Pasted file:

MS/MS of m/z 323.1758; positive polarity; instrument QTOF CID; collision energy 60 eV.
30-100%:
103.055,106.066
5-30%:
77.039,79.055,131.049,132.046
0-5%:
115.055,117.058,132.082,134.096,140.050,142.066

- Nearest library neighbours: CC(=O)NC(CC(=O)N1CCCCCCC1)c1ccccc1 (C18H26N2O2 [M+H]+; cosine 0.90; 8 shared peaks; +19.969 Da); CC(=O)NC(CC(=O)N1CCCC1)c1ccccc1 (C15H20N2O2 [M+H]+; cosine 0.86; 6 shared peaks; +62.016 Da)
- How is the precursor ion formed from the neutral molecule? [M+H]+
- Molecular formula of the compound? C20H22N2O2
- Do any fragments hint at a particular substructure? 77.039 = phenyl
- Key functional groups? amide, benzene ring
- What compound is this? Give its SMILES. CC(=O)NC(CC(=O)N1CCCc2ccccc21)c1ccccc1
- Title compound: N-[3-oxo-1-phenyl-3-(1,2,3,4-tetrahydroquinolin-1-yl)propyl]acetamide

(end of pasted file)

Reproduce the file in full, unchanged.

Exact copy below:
MS/MS of m/z 323.1758; positive polarity; instrument QTOF CID; collision energy 60 eV.
30-100%:
103.055,106.066
5-30%:
77.039,79.055,131.049,132.046
0-5%:
115.055,117.058,132.082,134.096,140.050,142.066

- Nearest library neighbours: CC(=O)NC(CC(=O)N1CCCCCCC1)c1ccccc1 (C18H26N2O2 [M+H]+; cosine 0.90; 8 shared peaks; +19.969 Da); CC(=O)NC(CC(=O)N1CCCC1)c1ccccc1 (C15H20N2O2 [M+H]+; cosine 0.86; 6 shared peaks; +62.016 Da)
- How is the precursor ion formed from the neutral molecule? [M+H]+
- Molecular formula of the compound? C20H22N2O2
- Do any fragments hint at a particular substructure? 77.039 = phenyl
- Key functional groups? amide, benzene ring
- What compound is this? Give its SMILES. CC(=O)NC(CC(=O)N1CCCc2ccccc21)c1ccccc1
- Title compound: N-[3-oxo-1-phenyl-3-(1,2,3,4-tetrahydroquinolin-1-yl)propyl]acetamide